After reading Pioneer Woman's three-part series on sushi, my husband and I were inspired to make some homemade rolls ourselves. That, and we also had a huge produce bag of avocados leftover from the Super Bowl, which were perfect for some California roll lovin'.
I freely admit that I don't know jack-diddly or bo-diddly about how to roll sushi well or even elegantly, for that matter. Furthermore, I didn't fully comprehend the extent of my "sushi ignorance" until I married my beau, who was raised on weekly trips to sushi restaurants. I, myself, was raised on homemade sushi made from canned ingredients and scrambled eggs. But, I have learned a few lessons as a sushi rolling novice, the hard way, that I think would be prudent to share openly.
#1. "Great taste, less filling"
Go against your natural instincts to stuff sushi until it is bursting at the seams. Avoid the "overstuffed burrito" look. Sushi rolls are hard to roll, and they are even harder to roll if the slippery ingredients spill out and can't be contained by the delicate seaweed wrapper. Don't worry, even with a little bit of the ingredients, the sushi roll will taste wonderful. Be especially judicious with the sushi rice. You honestly just need coat the nori (seaweed paper) with a thin layer a few rice niblets in depth.
#2. When in doubt, use the full sheet of nori (seaweed)
You don't need to impress others on your first try. (And I have tried to impress the beau many times with my faux sushi rolling skills, with disastrous results.) Despite what the recipes and food blogs say, try rolling with a full sheet, as opposed to a half sheet. Even if you are rolling an inside-out roll! When you have sufficiently mastered the (difficult) art of rolling with a full sheet, then try rolling with a half sheet.
#3. Sushi as a group effort
There are going to be a lot leftovers. On your first several attempts to roll sushi, do it with friends and family so that you can eat the "rolling mishaps" together. If you are like me, you will be stuffed to the brim by the time you are starting to get the hang of sushi rolling because there will be a lot of "mistake rolls."
#4. Raw doesn't have to be the rage
When I was living in New Orleans, one of my co-workers (who was in his 50s) had never had sushi before. Therefore, the thought of eating raw fish was beyond reprehensible to him. Because I had lived in California (where sushi is everywhere), his fears were incomprehensible to me. But I thought about his adversity to sushi and remembered my childhood of growing up in Arizona, and my own animosity towards raw meats and seafood. I too was a late sashimi bloomer.
Even though the ethereal and delicate taste of supple and tender sashimi (raw fish) is unrivaled, if you too scared to try it, that's okay. Just know that "sushi" is not synonymous with "raw fish." If you are a sushi virgin who is recalcitrant towards raw fish, don't fret, you can experience good sushi made with vegetables (like vegetarian sushi with pickled carrots) and wholly cooked protein ingredients, like scrambled eggs. Don't let fears inhibit you from ever trying sushi at all!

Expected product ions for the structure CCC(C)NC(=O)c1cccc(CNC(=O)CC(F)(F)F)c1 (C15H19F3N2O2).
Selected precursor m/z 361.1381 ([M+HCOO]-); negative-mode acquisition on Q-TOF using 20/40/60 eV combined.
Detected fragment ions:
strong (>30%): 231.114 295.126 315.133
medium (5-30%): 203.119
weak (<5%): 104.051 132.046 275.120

#5. "Meat" in the middle
When you roll sushi, you always want the filling to be in the middle of the roll. Therefore, when using a full sheet of nori, line the sushi filling close to the edge nearest you. When using a half sheet of nori, line the sushi filling smack dab in the middle of the sheet.
#6. Sticky hands
When you roll sushi, you are going to start feeling like a cat that gets its paws stuck on a piece of masking tape, you'll be "stuck in a bind." Basically, you will get little bits of sticky rice all over your hands. Use a clean rice paddle or serving spoon reserved specifically for scraping off the sticky rice niblets from your sushi making paws. If you use fish roe for your sushi (and if you are like me), you will also get these little orange fish eggs everywhere too. A metal spoon comes in handy for scraping these little buggers away.
#7. Sharpen your mind, and your sushi knife
Many sushi teachers will tell you to moisten your knife with water before cutting into the sushi. The moistness helps the knife to break through the nori. During my sushi making sessions, I keep a damp paper towel on hand for moistening my knife. The wet paper towel also helps me to wipe off the sticky residue left on the knife by the rice. However, a dull knife won't help you at all when cutting through your sushi rolls. You need a nicely sharpened knife, otherwise, you'll get nowhere fast (or smushed sushi filling everywhere).
#8. "Mr. Cellophane, shoulda been my name,"
If you are making inside-out rolls, plastic cellophane, a sushi mat, and sesame seeds will make a world of difference. Simply put, you won't get rice everywhere if you use cellophane. First, wrap your sushi mat in cellophane and then spread sushi rice on one side of the nori. Then, sprinkle sesame seeds on the rice layer, before flipping the rice-side down onto the cellophane-wrapped sushi mat. Then, add the filling, and roll it up!
#9. Enough! Rice?
I always run out of sushi rice, and have way too much sushi filling leftover. Make sure you make enough rice (in my experience, 1 1/2 cups of dry and uncooked rice per person) for your sushi rolling session.
#10. Squeeze, squeeze!
Finally, although you don't need a sushi mat, you do need to have squeezing power in your fists to make sure all of the rice niblets and seaweed wrapper adhere together. Use force when rolling your sushi. And more power to you!
I hope you put these sushi making tips to good use. Feel free to comment and leave your own! Good luck in your sushi making endeavors!